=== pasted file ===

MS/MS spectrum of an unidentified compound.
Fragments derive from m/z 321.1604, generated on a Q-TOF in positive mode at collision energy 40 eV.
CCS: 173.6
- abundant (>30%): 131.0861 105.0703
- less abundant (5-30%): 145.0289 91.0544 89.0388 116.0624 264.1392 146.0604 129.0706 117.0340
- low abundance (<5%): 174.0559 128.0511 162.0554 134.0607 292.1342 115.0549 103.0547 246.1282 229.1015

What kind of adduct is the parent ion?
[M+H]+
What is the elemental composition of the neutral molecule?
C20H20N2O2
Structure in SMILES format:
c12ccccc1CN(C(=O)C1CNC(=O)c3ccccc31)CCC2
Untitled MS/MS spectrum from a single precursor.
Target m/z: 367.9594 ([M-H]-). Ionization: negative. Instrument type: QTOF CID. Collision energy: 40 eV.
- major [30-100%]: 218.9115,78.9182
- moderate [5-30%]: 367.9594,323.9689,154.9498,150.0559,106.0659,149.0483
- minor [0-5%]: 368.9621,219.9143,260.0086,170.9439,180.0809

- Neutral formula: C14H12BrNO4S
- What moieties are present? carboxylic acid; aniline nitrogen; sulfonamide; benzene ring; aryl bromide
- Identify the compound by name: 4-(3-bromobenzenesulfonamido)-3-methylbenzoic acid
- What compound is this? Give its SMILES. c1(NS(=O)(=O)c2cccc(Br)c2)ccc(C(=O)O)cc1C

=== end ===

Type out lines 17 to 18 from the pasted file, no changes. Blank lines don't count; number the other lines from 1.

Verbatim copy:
- minor [0-5%]: 368.9621,219.9143,260.0086,170.9439,180.0809

- Neutral formula: C14H12BrNO4S